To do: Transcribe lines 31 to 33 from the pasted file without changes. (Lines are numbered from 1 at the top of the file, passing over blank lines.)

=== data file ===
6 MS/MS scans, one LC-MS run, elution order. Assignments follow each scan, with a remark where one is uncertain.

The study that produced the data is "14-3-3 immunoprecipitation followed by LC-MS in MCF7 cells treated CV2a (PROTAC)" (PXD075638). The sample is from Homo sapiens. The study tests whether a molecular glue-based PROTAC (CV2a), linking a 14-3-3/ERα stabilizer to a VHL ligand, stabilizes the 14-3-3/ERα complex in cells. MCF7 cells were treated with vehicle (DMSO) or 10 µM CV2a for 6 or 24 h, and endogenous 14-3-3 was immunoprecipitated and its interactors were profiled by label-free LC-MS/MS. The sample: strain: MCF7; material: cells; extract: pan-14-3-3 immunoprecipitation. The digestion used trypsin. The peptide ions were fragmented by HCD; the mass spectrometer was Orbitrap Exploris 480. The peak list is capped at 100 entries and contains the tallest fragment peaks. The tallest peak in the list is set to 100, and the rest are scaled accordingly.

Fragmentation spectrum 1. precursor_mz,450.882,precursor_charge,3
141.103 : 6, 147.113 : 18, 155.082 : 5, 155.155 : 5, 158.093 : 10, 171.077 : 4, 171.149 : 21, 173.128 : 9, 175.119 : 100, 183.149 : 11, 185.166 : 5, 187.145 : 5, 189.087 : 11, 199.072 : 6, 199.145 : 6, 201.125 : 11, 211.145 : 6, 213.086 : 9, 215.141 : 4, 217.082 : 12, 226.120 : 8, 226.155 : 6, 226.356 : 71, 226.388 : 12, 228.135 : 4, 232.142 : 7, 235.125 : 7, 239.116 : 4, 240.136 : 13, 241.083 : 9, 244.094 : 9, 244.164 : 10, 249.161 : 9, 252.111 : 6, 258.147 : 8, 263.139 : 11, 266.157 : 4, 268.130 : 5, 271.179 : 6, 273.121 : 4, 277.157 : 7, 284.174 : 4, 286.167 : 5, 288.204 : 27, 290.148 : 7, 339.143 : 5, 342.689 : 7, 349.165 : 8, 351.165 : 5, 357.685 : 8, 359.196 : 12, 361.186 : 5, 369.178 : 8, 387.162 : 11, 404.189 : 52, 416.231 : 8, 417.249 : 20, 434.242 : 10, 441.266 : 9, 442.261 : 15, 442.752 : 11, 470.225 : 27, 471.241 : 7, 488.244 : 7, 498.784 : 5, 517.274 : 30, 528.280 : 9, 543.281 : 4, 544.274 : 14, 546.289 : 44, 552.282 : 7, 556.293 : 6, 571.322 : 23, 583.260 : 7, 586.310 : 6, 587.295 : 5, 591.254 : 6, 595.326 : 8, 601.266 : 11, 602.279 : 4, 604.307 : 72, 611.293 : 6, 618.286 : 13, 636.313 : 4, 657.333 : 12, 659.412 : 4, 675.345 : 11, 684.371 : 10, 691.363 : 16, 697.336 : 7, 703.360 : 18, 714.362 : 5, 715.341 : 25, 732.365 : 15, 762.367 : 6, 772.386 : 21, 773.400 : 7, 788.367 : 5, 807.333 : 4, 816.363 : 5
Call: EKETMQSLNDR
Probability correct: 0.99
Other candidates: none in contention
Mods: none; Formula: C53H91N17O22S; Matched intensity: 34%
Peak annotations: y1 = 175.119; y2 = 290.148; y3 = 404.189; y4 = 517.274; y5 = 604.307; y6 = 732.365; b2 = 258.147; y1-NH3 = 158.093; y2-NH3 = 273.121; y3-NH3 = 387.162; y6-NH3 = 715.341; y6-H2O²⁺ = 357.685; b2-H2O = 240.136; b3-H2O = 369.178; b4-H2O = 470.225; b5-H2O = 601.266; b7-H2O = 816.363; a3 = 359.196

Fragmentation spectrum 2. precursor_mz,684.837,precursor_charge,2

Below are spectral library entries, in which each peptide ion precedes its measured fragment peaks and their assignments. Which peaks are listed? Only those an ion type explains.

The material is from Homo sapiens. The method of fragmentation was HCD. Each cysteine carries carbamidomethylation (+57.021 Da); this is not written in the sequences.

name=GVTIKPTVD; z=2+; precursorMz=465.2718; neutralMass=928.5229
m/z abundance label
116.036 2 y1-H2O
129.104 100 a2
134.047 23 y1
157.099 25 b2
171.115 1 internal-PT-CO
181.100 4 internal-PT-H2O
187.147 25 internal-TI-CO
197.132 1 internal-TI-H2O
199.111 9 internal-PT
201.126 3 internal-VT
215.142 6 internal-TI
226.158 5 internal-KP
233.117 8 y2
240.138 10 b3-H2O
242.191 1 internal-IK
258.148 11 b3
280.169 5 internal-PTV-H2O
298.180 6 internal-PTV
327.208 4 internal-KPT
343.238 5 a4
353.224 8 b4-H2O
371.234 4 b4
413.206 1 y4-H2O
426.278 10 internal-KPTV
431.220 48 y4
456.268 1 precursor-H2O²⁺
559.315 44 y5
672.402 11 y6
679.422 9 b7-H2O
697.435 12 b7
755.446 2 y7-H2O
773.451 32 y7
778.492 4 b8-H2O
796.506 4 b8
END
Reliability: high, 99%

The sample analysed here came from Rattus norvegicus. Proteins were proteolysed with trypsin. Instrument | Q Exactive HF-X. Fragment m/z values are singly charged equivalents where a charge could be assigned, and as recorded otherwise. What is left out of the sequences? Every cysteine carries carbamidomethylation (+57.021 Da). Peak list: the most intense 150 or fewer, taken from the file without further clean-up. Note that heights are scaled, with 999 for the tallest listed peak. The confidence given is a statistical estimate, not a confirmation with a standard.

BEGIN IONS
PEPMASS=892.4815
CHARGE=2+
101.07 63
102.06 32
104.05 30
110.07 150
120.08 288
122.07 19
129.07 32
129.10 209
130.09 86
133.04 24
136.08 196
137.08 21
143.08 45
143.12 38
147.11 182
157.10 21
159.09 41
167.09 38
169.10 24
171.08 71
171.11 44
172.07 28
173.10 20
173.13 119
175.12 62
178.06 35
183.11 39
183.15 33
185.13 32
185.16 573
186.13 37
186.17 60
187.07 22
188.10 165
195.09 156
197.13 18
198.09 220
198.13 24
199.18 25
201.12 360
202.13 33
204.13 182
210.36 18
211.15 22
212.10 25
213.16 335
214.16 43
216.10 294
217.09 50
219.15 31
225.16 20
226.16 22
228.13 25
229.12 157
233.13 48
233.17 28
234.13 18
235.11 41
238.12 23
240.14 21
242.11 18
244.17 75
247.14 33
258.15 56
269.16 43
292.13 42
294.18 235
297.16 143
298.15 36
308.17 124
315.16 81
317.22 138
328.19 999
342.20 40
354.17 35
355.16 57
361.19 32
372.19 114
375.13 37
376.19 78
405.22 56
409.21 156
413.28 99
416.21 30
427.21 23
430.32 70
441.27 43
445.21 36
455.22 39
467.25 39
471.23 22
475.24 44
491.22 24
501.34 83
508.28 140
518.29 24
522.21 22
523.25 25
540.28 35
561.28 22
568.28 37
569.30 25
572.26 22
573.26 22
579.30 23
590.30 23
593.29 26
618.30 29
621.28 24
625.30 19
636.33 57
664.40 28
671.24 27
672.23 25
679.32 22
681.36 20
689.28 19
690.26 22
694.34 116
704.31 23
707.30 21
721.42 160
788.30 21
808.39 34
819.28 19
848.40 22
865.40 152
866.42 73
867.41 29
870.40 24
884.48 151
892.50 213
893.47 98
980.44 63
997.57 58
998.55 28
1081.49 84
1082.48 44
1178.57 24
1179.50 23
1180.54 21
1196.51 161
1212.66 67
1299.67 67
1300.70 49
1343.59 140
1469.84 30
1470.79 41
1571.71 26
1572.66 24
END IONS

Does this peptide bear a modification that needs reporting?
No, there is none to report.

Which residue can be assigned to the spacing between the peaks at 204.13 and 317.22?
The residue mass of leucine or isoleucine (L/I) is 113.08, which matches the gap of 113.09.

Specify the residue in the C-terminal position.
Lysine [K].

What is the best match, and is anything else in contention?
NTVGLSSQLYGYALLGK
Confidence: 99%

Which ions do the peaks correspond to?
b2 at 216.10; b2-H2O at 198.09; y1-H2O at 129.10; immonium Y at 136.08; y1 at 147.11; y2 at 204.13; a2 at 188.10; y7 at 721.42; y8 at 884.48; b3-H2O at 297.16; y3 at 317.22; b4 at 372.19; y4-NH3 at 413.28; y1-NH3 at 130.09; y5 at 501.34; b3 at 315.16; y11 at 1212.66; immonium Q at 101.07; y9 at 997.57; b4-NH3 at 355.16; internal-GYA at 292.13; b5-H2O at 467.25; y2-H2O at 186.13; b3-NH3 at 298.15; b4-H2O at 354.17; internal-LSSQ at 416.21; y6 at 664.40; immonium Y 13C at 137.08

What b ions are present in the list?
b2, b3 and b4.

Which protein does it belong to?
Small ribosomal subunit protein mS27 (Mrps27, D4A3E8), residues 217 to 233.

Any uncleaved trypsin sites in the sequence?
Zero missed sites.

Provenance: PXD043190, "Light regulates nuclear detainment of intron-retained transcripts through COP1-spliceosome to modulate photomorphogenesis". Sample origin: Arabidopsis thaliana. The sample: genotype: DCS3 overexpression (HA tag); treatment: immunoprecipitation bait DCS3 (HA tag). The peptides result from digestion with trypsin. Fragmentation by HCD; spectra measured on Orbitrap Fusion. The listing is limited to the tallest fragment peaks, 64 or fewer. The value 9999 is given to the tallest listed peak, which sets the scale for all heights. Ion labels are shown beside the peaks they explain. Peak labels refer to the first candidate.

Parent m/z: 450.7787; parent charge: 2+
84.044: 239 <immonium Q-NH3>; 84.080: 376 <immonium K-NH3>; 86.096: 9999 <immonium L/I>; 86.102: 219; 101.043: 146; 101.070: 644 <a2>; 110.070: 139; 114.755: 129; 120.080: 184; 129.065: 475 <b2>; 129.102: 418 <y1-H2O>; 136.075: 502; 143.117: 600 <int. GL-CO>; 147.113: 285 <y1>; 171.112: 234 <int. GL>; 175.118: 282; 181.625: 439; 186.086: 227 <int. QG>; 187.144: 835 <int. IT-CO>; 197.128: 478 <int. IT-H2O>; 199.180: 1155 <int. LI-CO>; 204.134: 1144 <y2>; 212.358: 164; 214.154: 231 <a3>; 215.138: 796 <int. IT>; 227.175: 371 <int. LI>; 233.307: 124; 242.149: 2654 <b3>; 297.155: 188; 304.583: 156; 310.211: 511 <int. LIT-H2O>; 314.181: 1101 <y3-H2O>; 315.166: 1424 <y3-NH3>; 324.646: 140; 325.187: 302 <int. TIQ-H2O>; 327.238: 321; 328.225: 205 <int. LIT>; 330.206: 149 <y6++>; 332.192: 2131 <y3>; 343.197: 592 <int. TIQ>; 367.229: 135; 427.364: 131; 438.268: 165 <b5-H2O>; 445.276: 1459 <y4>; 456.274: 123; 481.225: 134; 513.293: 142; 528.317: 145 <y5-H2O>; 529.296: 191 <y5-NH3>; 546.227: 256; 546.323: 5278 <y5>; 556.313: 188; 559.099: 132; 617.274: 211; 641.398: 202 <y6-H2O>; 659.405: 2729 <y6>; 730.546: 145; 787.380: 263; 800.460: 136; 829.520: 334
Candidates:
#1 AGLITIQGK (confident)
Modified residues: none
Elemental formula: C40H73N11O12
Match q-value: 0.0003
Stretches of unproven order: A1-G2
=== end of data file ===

280.169 5 internal-PTV-H2O
298.180 6 internal-PTV
327.208 4 internal-KPT